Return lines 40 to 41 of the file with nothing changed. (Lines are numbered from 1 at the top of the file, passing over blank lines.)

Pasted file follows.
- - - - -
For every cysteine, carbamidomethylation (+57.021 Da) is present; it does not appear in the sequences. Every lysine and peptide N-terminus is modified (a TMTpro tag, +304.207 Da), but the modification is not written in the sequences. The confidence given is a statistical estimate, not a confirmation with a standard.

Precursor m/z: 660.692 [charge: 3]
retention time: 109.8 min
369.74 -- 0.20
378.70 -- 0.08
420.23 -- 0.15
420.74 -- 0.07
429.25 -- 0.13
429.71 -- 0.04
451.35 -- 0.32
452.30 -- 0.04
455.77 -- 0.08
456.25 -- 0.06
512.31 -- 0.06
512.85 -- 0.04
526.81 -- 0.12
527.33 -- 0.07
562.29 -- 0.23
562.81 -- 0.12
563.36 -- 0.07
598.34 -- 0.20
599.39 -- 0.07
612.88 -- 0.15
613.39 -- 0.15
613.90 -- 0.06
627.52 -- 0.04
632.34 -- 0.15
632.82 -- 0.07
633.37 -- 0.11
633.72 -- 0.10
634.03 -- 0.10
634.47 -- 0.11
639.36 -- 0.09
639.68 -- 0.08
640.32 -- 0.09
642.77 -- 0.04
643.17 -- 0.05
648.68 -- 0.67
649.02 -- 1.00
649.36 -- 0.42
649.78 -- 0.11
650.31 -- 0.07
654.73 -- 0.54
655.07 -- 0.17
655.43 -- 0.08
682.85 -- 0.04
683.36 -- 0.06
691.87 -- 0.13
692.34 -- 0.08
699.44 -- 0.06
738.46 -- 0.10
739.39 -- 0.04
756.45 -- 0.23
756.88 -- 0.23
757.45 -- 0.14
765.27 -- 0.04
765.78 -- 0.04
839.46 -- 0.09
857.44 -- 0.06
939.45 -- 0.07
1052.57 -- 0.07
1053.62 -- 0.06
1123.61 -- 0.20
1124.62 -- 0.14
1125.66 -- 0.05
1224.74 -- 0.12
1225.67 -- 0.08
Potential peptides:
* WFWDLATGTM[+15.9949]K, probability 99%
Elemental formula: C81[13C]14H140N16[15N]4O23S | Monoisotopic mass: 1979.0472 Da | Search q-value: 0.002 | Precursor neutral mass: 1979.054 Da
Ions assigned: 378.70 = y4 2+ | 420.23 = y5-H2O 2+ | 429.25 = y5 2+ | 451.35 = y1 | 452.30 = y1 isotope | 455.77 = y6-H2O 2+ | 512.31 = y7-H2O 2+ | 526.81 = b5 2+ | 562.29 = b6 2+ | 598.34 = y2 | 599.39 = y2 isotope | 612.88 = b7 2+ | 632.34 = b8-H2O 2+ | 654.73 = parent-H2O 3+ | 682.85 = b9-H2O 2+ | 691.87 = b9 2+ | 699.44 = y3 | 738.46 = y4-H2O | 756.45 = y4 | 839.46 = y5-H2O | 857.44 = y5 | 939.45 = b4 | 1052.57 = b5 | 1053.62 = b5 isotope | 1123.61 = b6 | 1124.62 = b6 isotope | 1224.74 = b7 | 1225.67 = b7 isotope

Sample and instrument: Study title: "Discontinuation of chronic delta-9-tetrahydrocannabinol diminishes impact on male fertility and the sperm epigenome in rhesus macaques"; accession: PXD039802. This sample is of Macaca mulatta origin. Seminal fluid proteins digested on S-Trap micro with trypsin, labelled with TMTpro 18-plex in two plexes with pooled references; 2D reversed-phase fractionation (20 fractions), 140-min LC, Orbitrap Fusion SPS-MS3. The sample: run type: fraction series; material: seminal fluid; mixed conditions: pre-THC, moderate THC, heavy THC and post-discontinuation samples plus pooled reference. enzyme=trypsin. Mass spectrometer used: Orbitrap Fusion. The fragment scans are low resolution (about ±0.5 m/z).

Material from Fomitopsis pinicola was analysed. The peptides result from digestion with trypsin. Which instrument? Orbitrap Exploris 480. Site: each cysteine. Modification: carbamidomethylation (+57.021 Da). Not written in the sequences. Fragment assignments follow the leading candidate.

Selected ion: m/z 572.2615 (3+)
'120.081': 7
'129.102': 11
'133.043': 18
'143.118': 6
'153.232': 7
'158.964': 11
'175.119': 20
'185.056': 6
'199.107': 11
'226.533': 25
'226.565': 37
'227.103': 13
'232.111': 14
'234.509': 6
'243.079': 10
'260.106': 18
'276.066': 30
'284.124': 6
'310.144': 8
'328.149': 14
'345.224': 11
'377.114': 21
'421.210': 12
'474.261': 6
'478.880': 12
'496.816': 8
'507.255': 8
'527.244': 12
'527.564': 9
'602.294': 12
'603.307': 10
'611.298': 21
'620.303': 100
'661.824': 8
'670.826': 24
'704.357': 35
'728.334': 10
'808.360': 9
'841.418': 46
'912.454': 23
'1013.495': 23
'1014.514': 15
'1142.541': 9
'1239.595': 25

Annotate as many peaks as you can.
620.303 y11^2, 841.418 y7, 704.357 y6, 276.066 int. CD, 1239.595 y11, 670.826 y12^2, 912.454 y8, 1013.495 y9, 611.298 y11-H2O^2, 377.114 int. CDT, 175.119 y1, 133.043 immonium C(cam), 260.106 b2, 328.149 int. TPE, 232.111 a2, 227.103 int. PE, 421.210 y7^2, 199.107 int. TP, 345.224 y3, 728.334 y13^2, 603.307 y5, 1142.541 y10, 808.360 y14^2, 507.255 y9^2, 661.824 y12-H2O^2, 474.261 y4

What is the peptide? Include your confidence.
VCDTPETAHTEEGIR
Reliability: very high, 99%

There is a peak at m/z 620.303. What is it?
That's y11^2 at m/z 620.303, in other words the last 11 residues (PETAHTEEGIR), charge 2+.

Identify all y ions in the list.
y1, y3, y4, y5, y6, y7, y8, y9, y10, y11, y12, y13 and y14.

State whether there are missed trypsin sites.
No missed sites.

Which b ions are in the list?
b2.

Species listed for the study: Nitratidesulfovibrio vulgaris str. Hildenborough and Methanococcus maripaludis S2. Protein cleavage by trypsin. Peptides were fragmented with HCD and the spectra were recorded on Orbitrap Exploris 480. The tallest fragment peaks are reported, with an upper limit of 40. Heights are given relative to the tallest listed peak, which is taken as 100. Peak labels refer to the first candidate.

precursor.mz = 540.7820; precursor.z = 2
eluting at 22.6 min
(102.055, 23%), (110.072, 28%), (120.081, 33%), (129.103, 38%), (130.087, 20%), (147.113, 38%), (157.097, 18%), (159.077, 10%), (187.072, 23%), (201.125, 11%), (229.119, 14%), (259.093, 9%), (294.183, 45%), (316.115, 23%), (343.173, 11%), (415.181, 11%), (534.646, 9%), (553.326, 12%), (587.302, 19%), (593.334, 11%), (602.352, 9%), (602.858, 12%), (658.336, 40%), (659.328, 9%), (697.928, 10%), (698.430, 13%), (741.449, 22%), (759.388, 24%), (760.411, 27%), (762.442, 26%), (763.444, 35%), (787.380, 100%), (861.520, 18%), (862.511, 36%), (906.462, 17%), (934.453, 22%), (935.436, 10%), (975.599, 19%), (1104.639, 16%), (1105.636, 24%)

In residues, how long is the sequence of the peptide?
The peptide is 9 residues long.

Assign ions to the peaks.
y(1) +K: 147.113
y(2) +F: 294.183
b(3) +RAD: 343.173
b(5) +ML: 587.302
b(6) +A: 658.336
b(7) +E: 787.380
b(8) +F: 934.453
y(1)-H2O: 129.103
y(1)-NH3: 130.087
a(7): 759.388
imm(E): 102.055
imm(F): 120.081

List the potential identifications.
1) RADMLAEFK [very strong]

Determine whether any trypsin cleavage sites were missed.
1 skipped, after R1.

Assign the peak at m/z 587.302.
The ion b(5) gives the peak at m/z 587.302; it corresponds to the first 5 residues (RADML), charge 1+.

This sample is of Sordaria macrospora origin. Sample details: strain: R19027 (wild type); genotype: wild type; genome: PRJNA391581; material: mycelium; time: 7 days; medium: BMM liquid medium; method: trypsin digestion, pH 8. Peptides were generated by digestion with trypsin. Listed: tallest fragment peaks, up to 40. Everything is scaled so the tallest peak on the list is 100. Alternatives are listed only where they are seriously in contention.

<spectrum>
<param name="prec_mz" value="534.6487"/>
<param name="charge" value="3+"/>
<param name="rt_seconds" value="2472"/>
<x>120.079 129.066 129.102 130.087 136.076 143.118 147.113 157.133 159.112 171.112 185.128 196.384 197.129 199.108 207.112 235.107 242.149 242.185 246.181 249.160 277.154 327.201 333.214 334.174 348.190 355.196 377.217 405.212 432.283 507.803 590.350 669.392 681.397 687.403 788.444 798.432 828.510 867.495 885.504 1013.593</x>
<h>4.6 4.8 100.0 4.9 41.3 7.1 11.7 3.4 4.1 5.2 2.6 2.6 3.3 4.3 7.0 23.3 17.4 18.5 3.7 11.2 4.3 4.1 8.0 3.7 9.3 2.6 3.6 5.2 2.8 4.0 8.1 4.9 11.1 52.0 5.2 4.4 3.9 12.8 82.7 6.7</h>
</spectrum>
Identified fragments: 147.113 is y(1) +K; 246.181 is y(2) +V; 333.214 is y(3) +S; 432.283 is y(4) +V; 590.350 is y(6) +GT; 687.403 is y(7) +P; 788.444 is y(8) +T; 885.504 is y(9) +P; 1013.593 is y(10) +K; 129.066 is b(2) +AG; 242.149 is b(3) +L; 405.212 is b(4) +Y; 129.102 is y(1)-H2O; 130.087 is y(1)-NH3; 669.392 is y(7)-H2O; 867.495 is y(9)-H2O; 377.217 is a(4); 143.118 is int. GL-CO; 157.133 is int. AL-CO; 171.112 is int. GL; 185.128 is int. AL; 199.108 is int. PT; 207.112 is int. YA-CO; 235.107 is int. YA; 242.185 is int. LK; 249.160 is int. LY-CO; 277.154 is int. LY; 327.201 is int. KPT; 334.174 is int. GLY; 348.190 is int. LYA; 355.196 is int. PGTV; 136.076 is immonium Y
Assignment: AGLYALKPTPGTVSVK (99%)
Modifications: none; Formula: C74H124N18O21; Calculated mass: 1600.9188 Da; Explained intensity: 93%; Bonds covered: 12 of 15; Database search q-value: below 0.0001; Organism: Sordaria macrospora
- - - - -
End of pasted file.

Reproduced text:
649.36 -- 0.42
649.78 -- 0.11